39George C. McClellandSecond LieutenantCashiered for drunkeness and conduct 1847
 

Grant's Tomb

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There are only a few names beside Grant I recognize on the list who graduated in his class. Rufus Ingalls who became the chief quartermaster for the Army of the Potomac, William B. Franklin, 6th Corps commander under McClellan, Frederick Dent, his future brother-in-law, and Joseph J. Reynolds. Both Reynolds and Frederick Steele commanded the Union Army of Arkansas that created on July 27 in the wake of the victories at Vicksburg and Helena, Arkansas.
 

67th Tigers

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Nov 10, 2006
Since I typed it out the other day, this is their first assigned regiment:

1st July20th July
FranklinTopo Engrs
DeshonTopo EngrsTransferred to ordnance
Breteton4th ArtyTransferred to ordnance
Grelaud1st Arty
Raynolds5th InfTransferred to topo engrs
Quinby2nd Arty
Ripley3rd Arty
Peck2nd Arty
Johnstone4th Arty
JJ Reynolds4th Arty
Hardie1st Arty
Clarke2nd Arty
Booker1st Inf
French3rd Arty
Chadbourne2nd Inf
Augur2nd Inf
Garnder7th Inf
G StevensRifles
Holloway4th Inf
NeillRifles
Grant4th Inf
Potter1st Inf
Halzitt4th Inf
Howe5th Inf
Wood8th Inf
Hamilton2nd Inf
Bokkelen7th Inf
Crozet7th Inf
Jarvis3rd Inf
Steele2nd Inf
Selden1st Inf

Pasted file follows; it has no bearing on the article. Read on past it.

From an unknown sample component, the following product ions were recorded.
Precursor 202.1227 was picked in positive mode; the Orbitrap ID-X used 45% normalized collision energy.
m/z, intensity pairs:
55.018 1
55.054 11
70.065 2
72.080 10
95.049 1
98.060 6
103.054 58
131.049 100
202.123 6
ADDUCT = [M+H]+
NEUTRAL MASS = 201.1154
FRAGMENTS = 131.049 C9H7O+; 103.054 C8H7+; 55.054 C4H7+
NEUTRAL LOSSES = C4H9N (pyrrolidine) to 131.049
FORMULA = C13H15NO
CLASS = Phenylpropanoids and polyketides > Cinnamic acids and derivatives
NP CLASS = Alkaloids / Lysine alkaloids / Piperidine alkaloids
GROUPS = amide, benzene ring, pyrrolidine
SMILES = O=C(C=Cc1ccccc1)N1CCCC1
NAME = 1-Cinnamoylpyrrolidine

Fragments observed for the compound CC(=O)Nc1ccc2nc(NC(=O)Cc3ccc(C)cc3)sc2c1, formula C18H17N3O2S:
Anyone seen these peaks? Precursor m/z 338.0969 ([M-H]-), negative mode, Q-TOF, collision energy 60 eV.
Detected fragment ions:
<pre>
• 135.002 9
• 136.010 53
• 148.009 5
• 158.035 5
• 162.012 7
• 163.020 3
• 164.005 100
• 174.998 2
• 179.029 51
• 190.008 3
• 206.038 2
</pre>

IngallsRifles
Dent6th Inf
McFerran3rd Inf
Judah8th Inf
Elting6th Inf
CoutsRifles
Merchant8th Inf
GC McClelland3rd Inf
 
Joined
Jan 24, 2017
I really enjoyed reading through these lists and often overlook the fact that Julia's brother was in Grant's West Point Class. I would love to know more about his service both during the CW and after. He went to a different infantry group than Grant it appears and I'm not sure if the two ever fought together. Only two class members seem to have gone to the Confederate side and one was killed very early on in the war. It's just another reminder of how these men were once all classmates and how hard it must have been for some of them to confront eachother on the battle field. My appreciation around the Civil War and its ramifications will never diminish.
 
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Interesting that bottom of the class #39, George C. McClelland, was "[c]ashiered for drunkeness and conduct" during 1847, yet no mention of that here: